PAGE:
There is no There There on the Internet
Posted On June 24, 2008
I am at the Personal Democracy Forum in NYC, and as the many great panels and conversations unfold, I realized that I needed to post some of my recent conversations around social networking into the public sphere.
As more and more of us tap into destination sites like FaceBook, LinkedIn and MySpace, it is critical to understand that like email, these types of all-in-one sites are very unInternet.
The most critical aspect of the Internet is that there is no there there. In the physical world, we have destinations and can only exist in one unique space. To be in Evanston, I must fly to O’Hare and take a cab to campus. I can not be in Austin, Texas and Evanston, IL at the same time. In the digital world, that restriction is lifted and thus I can have a presence in multiple locations and multiple communities, simultaneously, concurrently and in parallel.
The current challenge with the MySpace, FaceBook or LinkedIn view of the world is that I must continue to go their websites as a destination. We “go to” facebook.com or we “go to” linkedin.com or “go to” alumni.university.edu. The challenge with destinations, though, is that this concept forces us to use the digital world the same way we do the physical world. On the Internet, I can exist in multiple locales at the same time, so the idea of a ‘destination’ disappears.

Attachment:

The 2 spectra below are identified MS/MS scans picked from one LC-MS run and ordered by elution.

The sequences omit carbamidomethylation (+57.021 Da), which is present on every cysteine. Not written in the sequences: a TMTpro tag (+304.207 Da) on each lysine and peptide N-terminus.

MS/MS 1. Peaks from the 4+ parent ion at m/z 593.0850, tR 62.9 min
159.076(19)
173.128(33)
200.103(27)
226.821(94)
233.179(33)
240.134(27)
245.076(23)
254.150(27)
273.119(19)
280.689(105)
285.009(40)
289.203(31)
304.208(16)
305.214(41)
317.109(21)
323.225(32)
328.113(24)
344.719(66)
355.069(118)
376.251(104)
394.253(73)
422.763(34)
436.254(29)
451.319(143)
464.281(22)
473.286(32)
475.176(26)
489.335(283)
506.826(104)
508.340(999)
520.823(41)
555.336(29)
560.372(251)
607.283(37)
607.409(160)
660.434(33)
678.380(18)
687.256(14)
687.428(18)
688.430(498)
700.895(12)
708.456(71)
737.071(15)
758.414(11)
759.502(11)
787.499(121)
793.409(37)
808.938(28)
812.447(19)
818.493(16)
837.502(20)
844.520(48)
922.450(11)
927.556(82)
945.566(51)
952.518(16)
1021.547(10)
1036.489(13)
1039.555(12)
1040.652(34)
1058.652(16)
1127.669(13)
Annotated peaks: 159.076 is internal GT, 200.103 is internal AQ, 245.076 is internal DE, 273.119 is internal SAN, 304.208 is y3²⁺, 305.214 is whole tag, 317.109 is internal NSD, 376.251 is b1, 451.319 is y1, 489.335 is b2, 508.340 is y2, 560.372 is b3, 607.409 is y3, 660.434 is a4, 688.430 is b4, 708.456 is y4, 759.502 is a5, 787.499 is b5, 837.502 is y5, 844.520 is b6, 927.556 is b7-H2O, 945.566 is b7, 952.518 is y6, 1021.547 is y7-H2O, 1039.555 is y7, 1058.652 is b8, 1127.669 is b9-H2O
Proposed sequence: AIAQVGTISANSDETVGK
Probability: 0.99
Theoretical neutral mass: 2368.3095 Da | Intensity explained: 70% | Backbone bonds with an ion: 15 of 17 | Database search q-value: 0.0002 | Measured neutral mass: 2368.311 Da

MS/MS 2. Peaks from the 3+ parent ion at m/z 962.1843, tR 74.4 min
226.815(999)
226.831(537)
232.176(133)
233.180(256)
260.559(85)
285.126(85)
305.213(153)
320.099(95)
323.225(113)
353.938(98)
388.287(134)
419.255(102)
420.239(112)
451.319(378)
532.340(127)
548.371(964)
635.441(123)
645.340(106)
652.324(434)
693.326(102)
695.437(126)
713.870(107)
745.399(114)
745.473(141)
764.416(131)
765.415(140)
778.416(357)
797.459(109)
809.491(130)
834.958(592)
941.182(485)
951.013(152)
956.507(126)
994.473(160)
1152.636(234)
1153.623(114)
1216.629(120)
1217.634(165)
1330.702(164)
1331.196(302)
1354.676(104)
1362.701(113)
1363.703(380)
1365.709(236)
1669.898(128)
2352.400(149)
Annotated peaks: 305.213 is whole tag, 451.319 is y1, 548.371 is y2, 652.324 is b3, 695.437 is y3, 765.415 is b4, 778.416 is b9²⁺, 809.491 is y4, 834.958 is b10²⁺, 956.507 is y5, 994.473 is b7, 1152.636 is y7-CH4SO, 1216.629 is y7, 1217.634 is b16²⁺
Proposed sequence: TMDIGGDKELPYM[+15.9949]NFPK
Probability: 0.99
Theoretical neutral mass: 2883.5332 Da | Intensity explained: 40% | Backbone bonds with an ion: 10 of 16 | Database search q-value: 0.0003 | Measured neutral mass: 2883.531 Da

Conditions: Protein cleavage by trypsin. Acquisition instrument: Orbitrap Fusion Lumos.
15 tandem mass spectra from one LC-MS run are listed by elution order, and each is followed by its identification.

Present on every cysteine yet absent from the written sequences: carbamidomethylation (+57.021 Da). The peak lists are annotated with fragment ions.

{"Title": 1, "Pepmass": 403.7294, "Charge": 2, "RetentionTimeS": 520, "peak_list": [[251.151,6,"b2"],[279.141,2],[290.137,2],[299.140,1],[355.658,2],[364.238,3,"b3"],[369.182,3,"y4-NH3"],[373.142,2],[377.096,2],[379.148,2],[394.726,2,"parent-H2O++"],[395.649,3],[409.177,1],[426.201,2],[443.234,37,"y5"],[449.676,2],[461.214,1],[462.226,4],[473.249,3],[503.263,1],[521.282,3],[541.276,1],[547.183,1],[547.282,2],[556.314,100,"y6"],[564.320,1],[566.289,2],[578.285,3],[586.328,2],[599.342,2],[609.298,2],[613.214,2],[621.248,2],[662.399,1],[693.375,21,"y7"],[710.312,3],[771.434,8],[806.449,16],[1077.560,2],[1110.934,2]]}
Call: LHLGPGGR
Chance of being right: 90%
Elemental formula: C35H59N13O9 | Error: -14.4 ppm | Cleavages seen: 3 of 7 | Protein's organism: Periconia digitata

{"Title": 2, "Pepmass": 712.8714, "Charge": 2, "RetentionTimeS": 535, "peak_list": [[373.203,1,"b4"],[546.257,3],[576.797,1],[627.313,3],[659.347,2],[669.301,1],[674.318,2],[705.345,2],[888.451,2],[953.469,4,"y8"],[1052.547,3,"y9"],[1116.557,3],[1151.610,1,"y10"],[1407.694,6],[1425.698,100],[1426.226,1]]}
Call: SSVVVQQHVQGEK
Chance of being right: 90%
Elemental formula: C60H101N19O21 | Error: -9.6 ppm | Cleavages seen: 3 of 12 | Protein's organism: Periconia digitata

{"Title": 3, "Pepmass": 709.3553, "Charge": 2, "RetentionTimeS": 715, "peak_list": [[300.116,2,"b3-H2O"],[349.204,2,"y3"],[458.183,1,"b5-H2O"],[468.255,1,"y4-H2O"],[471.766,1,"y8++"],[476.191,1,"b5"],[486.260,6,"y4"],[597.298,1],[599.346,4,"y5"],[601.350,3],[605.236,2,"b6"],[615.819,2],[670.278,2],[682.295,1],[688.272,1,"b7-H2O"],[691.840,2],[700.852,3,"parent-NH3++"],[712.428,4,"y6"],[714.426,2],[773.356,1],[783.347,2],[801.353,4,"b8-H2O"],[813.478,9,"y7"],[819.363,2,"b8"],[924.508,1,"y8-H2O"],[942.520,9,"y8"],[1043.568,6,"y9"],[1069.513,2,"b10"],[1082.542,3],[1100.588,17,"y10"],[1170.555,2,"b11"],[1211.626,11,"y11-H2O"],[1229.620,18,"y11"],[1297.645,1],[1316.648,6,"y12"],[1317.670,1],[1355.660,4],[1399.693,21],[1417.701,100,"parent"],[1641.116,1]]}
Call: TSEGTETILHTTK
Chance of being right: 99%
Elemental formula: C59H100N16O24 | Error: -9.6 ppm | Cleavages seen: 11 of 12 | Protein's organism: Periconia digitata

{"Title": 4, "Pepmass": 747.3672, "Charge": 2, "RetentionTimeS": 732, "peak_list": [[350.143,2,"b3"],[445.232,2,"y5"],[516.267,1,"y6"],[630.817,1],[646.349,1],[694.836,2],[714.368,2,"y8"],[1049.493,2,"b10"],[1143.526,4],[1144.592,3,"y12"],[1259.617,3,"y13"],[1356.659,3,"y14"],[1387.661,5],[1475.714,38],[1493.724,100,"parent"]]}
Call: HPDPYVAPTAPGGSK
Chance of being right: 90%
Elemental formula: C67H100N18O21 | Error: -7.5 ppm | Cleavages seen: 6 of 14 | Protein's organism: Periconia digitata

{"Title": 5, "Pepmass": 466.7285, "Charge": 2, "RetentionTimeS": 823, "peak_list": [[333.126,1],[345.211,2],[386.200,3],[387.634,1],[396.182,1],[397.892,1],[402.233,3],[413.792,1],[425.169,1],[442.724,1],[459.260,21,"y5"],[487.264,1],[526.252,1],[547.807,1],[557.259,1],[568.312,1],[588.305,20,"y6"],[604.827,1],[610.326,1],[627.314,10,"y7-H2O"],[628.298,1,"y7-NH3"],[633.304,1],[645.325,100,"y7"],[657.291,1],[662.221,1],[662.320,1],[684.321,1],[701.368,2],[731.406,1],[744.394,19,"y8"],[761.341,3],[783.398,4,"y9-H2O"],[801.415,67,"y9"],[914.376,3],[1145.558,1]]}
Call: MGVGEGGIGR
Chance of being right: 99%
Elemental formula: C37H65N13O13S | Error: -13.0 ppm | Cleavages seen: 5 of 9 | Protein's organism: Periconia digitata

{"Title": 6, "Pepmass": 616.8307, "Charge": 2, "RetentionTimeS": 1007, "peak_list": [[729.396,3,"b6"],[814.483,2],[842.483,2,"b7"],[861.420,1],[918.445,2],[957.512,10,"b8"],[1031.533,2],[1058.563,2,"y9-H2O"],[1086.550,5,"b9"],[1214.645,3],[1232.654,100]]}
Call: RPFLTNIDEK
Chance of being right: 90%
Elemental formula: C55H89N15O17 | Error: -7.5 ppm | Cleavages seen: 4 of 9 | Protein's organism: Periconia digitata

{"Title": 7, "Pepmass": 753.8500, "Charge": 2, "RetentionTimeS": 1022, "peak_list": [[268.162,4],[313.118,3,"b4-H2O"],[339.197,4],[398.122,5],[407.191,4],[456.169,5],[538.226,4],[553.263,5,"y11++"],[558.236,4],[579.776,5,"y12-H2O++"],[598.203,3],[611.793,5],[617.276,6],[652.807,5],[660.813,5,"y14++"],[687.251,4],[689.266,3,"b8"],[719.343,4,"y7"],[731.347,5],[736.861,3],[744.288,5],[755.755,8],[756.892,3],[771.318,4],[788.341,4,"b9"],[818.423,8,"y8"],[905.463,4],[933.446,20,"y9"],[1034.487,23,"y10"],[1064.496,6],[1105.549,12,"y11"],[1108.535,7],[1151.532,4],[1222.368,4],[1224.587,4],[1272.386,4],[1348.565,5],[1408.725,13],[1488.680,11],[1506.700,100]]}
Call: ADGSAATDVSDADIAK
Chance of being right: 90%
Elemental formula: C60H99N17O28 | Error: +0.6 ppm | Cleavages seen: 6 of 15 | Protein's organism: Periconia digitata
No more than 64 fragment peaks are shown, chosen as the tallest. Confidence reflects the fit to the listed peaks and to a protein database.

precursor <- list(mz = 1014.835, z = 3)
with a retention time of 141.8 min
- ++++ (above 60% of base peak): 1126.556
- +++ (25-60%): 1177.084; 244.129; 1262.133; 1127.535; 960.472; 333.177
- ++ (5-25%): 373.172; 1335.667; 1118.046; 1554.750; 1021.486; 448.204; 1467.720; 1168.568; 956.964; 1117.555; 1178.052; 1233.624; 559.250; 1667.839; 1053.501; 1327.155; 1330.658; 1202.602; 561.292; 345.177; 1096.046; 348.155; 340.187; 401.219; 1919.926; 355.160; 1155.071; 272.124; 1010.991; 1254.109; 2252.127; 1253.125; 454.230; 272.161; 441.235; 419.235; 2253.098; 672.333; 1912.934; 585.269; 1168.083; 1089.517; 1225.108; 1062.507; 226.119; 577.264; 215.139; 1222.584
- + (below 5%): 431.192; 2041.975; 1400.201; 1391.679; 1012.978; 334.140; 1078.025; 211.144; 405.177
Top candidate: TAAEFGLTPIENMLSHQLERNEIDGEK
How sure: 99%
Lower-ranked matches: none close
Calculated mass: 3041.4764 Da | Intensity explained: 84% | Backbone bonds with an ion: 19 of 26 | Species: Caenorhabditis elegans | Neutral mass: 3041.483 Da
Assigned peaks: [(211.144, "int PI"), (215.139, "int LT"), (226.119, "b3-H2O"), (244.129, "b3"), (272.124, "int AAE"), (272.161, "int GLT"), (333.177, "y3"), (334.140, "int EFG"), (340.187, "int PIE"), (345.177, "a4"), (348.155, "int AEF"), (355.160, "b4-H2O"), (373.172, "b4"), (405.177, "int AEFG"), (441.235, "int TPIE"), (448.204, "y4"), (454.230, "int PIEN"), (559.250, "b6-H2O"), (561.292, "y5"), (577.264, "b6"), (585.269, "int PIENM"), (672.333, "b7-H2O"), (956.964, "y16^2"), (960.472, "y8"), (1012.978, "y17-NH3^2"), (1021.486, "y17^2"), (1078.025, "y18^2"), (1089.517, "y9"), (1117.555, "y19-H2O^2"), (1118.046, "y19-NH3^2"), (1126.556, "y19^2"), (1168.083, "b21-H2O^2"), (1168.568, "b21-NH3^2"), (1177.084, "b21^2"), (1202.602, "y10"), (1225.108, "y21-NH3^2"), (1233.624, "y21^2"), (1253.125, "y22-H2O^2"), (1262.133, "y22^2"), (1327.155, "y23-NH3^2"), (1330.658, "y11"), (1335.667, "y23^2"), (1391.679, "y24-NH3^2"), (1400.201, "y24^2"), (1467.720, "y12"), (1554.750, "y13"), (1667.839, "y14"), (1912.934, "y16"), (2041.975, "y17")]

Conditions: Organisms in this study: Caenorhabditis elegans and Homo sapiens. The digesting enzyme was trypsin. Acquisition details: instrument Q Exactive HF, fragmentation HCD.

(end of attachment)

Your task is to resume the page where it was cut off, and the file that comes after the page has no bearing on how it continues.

The challenge with LinkedIn groups or Facebook communities is that we simply substitute their destination for other ones. I don’t want a destination; I simply want to connect with those with whom I need to connect, AnyWhere.
One way that I like to say this is that I had social networks before FaceBook and LinkedIn, and I will have social networks long after these particular sites are no longer in vogue. Heck I had social networks that started before the Internet that continue to this day, even when there wasn’t an Internet to connect us.
The real powerful next step in social networking is sites like Ning.com that let you create social network sites on the fly or things like Loopt that take a social network, integrate with location-based phones, so that you can build a mobile social compass. The whole point of Web 2.0 is that rather than continuing to drive folks to destinations; the destinations come to us as individuals.
The real trick for any cause, group or campaign is to not have folks go to yet one more place but instead to take the cause, group or campaign out to wherever a supporter or participant may be, their personal site, LinkedIn, a Ning community or anywhere else and be in all of these places at the same time.